Growing up, I was not well catechized. Neither were my parents, for that matter. This was the result of several factors but, suffice to say, we just didn’t get it. And we so thought we got it. In fact, countless Catholics really believe that they are being consistently Catholic even though they aren’t. Why? Mostly, I think, because of ‘false compassion,’ the kind that dictates that “God is so merciful we don’t have to follow any of the Church’s ‘rules'” which is a slippery slope to leaving the Faith altogether.

Therefore, while I can say I never left my Faith, I must also acknowledge that I didn’t really know it for a long time, and that without God’s grace, I most likely would still be ignorant of what the Church truly teaches. And therein lies the reality that might help us overcome any cradle/convert differences: if anyone stays, returns to, or converts to Catholicism it’s by the grace of God.   But, of course, we need to make ourselves available to that grace.

The truth is, even a well-catechized Catholic can abandoned their faith despite the best efforts of their parents and community around them. Some leave and discover God's love in another Christian denomination. Others are seduced by the world and attempt to sojourn without Her. While the term ‘cradle’ should not be equated with “constant" or "consistent,” I still like to think that our childhood faith does 'keep' within us and helps us to return to the Church should we fall away later.

Conversion stories inspire me, but perseverance stories tend to fill me with hope. 

I really wish that someone would pen the companion piece to Abby’ Johnson’s Unplanned. As much as I appreciate her book (and I do!) I would love to hear the other side of the coin: the perspective of those who prayed outside of her abortion clinic for years without fail, who witnessed thousands of women procuring abortions for every one child saved: that is the story I also need to read about. A 'cradle' Catholic needs to hear instances of perseverance, just as much as someone questioning or ‘on the fence’ about faith needs to read about someone's conversion. This is because ‘cradles’ also need help persevering in hope. A chronicle or snapshot of what persistent witness looks like is the kind of story that would really help me.

Sometimes I take things nonchalantly, when I should be proclaiming their glory from the rooftops.

You see that miraculous phenomenon which can save the world, would we but unite ourselves to its purifying majesty? Yeah, yeah, that’s the Sacred Heart of Jesus. Those documented appearances of Our Lady? She always does that- it's kind of her thing. What’s that behind the altar? Oh, it’s just Jesus, the Lord and Savior of the world.

You get the picture. I’m embarrassed to admit that, on occasion, I catch myself being a casual Catholic, that is, I take God’s radiating majesty nonchalantly mostly because I’ve always been bathed in it.

This is something I would call a common difficulty with ‘cradle’ Catholics: we become so used to the miracles surrounding us that we run the risk of taking it all for granted, which is worse than rejecting our faith outright: it's essence of the lukewarmness Christ warned us about in the gospel. There’s a reason why Pope Benedict recently asked forgiveness for cradle Catholics who are remiss in passing on the Faith. Simply, ‘to those to whom more is given, more is expected.’ And so, though we may be ‘small’ sinners in comparison with others, when one of us falls, I would still consider it a more serious offense. And yes, if there is one group that I would blame for many of the ailments of the world, it would be us. We’re the ones who have been given Truth itself, and it’s graver to squander Truth than any other type of inheritance (money, our bodies etc.)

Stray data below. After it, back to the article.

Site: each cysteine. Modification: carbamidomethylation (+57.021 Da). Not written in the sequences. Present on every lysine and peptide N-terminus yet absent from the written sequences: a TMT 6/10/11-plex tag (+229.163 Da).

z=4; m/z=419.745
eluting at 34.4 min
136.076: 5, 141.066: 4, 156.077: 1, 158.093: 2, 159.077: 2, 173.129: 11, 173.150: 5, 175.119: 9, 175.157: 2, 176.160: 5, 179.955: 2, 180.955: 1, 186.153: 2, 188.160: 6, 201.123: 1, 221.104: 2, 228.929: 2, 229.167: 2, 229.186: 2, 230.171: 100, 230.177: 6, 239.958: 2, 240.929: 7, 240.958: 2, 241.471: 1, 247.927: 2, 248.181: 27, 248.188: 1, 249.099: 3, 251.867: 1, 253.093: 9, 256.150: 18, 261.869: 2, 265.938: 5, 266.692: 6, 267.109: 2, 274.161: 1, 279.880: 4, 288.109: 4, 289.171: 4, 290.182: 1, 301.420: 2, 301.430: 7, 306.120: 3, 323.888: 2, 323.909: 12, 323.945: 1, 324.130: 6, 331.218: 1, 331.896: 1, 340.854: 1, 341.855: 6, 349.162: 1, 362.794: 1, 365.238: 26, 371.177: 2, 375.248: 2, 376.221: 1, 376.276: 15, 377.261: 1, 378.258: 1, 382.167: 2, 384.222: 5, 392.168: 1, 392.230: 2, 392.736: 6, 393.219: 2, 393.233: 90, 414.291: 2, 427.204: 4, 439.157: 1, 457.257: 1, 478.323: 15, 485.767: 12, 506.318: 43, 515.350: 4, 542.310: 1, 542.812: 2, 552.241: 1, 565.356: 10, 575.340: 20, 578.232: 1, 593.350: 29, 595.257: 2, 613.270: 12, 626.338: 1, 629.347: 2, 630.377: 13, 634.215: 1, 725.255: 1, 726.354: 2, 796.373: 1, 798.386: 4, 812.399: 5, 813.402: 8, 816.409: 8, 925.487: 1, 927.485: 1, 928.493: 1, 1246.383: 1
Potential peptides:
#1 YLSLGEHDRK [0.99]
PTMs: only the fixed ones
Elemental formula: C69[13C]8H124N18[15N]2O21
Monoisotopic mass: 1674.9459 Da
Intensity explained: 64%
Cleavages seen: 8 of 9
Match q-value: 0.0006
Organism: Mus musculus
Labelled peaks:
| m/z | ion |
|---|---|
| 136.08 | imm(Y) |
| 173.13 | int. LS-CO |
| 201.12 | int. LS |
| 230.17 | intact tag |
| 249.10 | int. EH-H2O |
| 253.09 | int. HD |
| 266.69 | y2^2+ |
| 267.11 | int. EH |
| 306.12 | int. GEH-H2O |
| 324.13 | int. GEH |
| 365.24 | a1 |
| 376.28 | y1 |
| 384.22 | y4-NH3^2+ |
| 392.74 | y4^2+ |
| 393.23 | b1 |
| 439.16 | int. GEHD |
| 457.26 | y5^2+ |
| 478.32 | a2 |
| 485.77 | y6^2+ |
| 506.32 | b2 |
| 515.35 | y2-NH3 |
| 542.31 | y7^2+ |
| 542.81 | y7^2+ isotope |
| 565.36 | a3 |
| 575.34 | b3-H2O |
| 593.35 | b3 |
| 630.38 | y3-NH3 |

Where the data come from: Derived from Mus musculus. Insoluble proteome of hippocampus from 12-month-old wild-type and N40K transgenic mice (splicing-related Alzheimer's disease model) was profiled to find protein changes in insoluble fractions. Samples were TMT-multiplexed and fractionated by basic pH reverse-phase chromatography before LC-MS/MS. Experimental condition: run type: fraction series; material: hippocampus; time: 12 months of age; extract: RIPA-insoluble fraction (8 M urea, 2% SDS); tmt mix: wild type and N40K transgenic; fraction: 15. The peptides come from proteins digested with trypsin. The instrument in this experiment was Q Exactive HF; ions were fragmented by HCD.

“Typical 'cradle' Catholic guilt!” you may be saying, and you’re probably right, but, as I’ve just explained, there’s a good reason for it.

What helps me when I fall is Jesus whacking me upside the head with a good dose of humility, which, as a parent to young children, happens frequently. Only then, do I truly have a sense of God’s grandeur, mercy, and humor, which I then pray to be able to share with others. Yes, I have to get over that stereotypical ‘cradle’ Catholic bashfulness: evangelization is not ‘natural’ in my case. It takes grace and a lot of it!

I really would not be caught elsewhere.

“Better a single day in your courts than a thousand elsewhere” the psalmist writes. But I say, why not have a few thousand days in His courts instead? I truly would not be anywhere else but with God in His Church receiving His sacraments and Love.  Nor would I trade the difficulties that arise from following Christ with those that come with pursuing worldliness. In one case there's Mercy, and in the other, heartache for no definitive purpose whatsoever.  No thanks.  With my Father I will remain.

To me being a cradle Catholic means that one has the potential for possessing a richness of soul, character, life experience etc. that comes from persevering in faith.  But that doesn't mean converts don't have this potential also. All who attempt to follow Christ learn firsthand what it means to be “lead to where [we] would rather not go” just like our Lord informed St. Peter he would be. I personally know what it is to be thus lead out of love for Christ who asks me and all of us to “feed His sheep.” I am grateful for this because it is what we are called to do. 'Cradle' or convert, the Springtime of Evangelization is here. It’s in our hearts if we allow it to be.

Thursday, September 1, 2011

The Theology of Laundry Receives a Notable Mention!

And, considering the source, Jennifer Fulwiler, who is an inspiration for all bloggers, I feel honored to receive the presteeeegious "Fulwiler Award for Excellence in Making Me Waste Time on the Internet!" Check out our latest nod on Jennifer's excellent, award sweeping blog, Conversion Diary! Thanks, Jen! Link here.